I've been a paraplanner for 18 years – probably since before the job title was created. My boss at a very small wealth management firm was a forward-thinker and one of the very first advisers to grace the cover of New Model Adviser magazine.
Although all the firm's clients belonged to him, he expected me to manage the client relationship when he wasn't available. He demanded high standards and got them, because the long-term client relationship was the single most important thing to him. He used to say to me: ‘Without our clients we have no business.’
Many years on, I remain true to that mantra. I have had many debates over the years trying to pin down what a paraplanner is and what they might be expected to do.
Every firm has its specific requirements. Some are happy with report writers who can also do some technical research. What all paraplanners have in common is that they develop their skills as they gain experience and use these to support their advisers.
The best adviser/paraplanner relationship is one of equality. We have different skill sets - the adviser bears the ultimate responsibility for the advice, whereas the paraplanner has the responsibility for the delivery of that advice to the adviser and for creating and maintaining a fully compliant client file.
We are equal, but different. Both share equally in maintaining the client relationship into the future.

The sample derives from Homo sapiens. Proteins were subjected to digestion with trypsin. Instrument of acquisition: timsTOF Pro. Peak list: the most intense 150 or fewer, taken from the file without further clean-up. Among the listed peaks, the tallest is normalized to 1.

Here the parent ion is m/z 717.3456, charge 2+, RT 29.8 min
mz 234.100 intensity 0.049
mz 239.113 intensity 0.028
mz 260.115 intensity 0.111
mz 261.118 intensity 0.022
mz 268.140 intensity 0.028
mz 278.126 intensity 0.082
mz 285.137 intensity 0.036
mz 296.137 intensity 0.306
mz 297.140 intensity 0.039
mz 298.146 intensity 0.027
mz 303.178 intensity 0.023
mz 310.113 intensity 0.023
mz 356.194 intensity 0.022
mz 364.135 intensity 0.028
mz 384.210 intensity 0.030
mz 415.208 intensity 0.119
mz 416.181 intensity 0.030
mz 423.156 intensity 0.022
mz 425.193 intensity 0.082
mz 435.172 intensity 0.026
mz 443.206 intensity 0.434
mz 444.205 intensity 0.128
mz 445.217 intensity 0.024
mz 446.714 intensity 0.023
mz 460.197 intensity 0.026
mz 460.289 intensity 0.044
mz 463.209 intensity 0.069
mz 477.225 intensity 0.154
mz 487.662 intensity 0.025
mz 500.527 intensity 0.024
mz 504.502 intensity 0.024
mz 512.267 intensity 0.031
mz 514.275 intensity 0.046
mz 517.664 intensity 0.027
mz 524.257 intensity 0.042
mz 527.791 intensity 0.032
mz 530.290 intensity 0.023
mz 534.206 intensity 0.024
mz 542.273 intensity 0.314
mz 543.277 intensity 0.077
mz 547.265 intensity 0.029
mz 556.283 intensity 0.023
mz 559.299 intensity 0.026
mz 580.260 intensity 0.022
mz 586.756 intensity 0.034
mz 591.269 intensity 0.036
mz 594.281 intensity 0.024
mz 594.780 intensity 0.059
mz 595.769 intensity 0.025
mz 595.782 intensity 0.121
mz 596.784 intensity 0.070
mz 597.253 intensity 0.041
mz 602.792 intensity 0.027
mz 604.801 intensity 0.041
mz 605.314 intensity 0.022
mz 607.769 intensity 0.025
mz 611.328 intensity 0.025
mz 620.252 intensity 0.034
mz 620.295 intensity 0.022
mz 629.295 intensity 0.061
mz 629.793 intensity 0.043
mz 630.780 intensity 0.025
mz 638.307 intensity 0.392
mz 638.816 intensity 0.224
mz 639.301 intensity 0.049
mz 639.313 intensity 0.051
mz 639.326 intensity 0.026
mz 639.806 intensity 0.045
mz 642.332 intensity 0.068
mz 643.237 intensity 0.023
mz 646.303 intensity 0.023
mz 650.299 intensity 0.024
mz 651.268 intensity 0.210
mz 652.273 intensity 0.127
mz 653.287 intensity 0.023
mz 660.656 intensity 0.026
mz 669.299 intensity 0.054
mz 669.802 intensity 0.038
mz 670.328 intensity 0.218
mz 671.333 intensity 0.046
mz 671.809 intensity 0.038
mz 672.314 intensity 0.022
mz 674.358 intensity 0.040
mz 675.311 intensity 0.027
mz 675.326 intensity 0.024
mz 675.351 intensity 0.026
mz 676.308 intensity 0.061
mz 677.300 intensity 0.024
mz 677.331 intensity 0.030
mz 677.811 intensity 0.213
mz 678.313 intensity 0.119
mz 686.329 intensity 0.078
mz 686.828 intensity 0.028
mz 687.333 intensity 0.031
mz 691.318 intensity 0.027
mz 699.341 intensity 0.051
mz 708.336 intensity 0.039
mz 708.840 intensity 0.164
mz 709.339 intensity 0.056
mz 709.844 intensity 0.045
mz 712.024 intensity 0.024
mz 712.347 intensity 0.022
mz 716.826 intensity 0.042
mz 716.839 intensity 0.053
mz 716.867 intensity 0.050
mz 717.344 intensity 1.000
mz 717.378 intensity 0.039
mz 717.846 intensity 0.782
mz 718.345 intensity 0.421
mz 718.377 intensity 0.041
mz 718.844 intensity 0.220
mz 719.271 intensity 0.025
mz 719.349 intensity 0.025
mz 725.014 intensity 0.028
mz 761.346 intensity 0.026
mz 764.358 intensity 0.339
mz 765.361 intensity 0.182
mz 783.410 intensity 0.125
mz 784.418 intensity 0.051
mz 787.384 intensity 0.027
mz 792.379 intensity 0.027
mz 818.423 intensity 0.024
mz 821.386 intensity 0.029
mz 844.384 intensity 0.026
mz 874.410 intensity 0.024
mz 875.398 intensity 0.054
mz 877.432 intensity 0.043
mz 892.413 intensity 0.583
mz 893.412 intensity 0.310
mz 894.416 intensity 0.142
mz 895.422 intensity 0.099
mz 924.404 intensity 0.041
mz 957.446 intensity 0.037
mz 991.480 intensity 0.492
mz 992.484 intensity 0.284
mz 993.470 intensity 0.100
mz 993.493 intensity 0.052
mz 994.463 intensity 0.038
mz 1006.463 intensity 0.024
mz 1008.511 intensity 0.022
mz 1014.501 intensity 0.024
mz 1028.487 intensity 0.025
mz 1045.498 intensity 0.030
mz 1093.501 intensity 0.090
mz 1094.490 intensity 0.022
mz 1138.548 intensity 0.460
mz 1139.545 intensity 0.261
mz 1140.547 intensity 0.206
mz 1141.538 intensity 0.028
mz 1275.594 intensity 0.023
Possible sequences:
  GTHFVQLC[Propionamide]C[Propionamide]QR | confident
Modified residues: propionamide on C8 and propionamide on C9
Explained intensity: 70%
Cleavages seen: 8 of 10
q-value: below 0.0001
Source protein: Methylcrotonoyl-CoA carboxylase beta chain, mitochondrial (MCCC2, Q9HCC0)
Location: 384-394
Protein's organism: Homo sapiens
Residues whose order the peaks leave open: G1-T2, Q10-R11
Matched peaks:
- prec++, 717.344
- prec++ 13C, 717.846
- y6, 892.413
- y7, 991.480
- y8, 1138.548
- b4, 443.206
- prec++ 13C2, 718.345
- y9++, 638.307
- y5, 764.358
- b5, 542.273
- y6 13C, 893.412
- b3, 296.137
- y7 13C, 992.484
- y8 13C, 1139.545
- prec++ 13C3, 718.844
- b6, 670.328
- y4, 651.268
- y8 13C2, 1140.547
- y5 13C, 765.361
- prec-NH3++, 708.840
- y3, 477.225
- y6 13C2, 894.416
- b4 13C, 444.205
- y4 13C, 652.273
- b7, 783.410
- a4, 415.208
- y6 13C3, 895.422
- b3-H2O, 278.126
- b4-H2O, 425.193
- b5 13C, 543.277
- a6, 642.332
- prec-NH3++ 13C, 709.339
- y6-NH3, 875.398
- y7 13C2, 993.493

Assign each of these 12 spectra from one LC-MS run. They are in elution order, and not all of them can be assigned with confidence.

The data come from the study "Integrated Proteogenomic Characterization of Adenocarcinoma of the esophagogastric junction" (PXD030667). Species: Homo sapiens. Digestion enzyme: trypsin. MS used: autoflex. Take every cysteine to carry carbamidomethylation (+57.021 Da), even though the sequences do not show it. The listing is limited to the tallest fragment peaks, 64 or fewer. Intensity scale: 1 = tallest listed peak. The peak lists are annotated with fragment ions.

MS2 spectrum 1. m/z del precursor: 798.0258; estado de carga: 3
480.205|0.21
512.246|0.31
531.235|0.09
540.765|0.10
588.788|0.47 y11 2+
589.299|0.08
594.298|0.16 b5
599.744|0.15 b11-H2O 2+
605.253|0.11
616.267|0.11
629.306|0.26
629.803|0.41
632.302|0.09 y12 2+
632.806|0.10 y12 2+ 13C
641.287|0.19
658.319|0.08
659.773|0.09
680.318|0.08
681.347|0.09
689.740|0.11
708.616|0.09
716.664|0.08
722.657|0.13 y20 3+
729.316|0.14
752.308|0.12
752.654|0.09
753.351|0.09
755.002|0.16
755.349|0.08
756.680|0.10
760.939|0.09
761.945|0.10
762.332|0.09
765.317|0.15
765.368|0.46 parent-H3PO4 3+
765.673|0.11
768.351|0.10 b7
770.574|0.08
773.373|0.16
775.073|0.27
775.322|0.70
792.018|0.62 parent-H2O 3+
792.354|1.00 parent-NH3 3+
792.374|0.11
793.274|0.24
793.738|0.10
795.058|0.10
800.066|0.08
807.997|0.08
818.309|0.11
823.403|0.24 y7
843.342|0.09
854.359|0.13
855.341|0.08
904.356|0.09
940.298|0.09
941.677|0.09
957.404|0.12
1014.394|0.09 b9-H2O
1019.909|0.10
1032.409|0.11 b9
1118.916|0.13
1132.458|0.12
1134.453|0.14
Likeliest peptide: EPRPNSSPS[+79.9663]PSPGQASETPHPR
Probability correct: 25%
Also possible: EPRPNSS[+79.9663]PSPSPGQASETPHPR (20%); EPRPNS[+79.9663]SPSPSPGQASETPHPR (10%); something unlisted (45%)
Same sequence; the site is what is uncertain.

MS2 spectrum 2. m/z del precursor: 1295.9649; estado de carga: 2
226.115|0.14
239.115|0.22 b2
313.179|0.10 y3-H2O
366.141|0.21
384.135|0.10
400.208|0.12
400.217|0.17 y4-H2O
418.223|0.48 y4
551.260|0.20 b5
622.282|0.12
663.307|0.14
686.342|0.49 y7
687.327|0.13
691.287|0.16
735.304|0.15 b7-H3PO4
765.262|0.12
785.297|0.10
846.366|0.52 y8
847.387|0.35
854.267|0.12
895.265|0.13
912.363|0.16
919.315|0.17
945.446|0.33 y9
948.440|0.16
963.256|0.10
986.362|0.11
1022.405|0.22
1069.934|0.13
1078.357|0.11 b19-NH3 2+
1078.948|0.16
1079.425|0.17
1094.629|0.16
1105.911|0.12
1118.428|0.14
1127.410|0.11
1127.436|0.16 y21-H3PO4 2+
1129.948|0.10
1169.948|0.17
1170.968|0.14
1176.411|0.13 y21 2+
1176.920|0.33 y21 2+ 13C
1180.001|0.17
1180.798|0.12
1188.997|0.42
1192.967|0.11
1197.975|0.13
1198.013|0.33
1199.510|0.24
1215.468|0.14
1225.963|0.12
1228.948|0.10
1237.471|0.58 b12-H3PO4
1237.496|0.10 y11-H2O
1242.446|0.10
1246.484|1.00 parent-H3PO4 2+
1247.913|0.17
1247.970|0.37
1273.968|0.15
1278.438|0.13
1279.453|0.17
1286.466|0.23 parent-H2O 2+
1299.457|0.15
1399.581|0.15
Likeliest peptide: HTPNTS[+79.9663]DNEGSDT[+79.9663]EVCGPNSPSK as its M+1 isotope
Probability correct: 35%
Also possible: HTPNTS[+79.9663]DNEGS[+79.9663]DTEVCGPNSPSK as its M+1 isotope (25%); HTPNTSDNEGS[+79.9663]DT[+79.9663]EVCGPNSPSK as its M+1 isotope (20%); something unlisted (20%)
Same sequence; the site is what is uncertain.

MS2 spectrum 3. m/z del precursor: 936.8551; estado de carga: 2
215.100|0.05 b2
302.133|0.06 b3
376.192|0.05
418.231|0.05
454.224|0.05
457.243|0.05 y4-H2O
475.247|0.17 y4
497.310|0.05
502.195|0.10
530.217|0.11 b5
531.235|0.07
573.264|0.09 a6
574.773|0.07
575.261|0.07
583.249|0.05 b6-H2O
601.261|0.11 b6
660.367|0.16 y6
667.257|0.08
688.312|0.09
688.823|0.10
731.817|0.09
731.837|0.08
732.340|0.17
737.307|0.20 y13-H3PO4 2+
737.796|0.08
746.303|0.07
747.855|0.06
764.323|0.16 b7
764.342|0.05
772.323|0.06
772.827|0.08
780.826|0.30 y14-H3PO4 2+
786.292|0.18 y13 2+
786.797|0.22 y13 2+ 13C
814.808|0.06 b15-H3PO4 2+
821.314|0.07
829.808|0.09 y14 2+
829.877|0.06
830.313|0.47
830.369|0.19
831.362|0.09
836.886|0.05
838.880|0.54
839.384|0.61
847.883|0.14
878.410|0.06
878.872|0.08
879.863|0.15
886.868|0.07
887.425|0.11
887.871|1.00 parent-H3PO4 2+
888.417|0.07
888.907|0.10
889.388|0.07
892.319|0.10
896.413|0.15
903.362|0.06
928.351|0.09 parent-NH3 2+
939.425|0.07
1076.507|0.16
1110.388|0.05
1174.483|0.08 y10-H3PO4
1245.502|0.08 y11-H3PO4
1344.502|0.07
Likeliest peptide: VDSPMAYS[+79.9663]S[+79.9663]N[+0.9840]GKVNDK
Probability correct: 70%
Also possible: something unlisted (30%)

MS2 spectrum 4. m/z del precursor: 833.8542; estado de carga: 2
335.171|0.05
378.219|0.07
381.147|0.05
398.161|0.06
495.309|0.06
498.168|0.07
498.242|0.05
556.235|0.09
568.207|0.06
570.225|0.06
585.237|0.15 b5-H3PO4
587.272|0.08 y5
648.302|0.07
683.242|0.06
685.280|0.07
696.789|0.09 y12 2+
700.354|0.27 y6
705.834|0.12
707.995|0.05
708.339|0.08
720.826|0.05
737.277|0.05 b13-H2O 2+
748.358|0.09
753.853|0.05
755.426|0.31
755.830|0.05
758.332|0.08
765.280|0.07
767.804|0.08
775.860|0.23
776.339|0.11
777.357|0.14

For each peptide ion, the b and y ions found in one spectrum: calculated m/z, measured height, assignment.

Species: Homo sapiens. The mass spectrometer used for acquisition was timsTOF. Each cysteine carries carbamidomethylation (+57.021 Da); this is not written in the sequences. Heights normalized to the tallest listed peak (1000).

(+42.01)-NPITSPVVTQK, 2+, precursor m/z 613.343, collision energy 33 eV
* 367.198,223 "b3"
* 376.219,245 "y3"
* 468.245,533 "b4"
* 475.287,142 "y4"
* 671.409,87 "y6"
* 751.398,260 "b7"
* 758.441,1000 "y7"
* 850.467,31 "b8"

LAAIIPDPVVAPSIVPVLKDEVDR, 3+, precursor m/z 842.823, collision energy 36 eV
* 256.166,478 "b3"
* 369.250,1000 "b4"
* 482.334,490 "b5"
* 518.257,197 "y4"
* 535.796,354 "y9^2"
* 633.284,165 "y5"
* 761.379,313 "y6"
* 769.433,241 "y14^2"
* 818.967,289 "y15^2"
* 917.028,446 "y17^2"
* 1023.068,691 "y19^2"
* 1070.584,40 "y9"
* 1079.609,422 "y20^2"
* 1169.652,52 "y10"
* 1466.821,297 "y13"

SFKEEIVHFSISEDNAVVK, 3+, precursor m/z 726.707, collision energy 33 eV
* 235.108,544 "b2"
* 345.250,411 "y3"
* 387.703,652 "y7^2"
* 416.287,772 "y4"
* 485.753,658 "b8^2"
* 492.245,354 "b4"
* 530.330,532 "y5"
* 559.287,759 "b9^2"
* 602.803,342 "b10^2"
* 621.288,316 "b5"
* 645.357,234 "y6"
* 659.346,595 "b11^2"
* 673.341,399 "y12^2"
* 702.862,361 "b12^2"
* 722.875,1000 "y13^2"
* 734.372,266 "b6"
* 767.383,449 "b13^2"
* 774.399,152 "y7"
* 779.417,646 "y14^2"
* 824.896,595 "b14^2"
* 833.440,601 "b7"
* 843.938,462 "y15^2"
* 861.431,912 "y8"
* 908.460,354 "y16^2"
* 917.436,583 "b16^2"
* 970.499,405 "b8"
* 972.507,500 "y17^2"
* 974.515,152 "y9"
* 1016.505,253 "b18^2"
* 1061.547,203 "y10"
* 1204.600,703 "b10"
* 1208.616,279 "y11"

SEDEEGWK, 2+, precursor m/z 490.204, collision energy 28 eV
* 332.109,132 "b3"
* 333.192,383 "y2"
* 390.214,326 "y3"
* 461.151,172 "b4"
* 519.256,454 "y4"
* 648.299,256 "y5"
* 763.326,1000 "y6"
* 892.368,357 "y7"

I have had several very successful and rewarding working relationships with the advisers I’ve supported. It really is true that two heads are better than one. I have found that where one of us has felt a little weak technically in a certain advice area, the other has been stronger and we work together to improve our knowledge to deliver best advice for the client.
I like to attend as many client meetings as possible with my current adviser, Chris Fenton, and this adds a real benefit for the client. They can see there is a team of people looking after their interests.
The adviser doesn't need to worry about making sure they have all the paperwork that might be needed or writing meeting notes – I do all that, and I’m there listening and picking up on points the adviser may have missed.
I contribute to the meeting as much as is necessary, especially on any technical points. I present cashflow reports and financial plans and do all the follow up with the adviser. I’m looking to cement the relationship the adviser has worked so hard to get in the first place.
This doesn’t necessarily work in every advisory firm, but I believe it should be the gold standard. The best advisory firms have recognised this for some time. There is a very large and increasing number of Chartered paraplanners and quite a few Fellows commanding very high salaries, some on par with advisers.
The paraplanning community is a robust, diverse and incredibly dedicated group. We consider ourselves professionals and integral to the advice process.
The collaborative nature of a paraplanner and the willingness to share best practice among ourselves has resulted in having our own dedicated magazine (Professional Paraplanner), awards, forums, Powwow seminars and our own Paraplanning Standard, all developed by paraplanners for paraplanners with support from some truly excellent advisers and providers.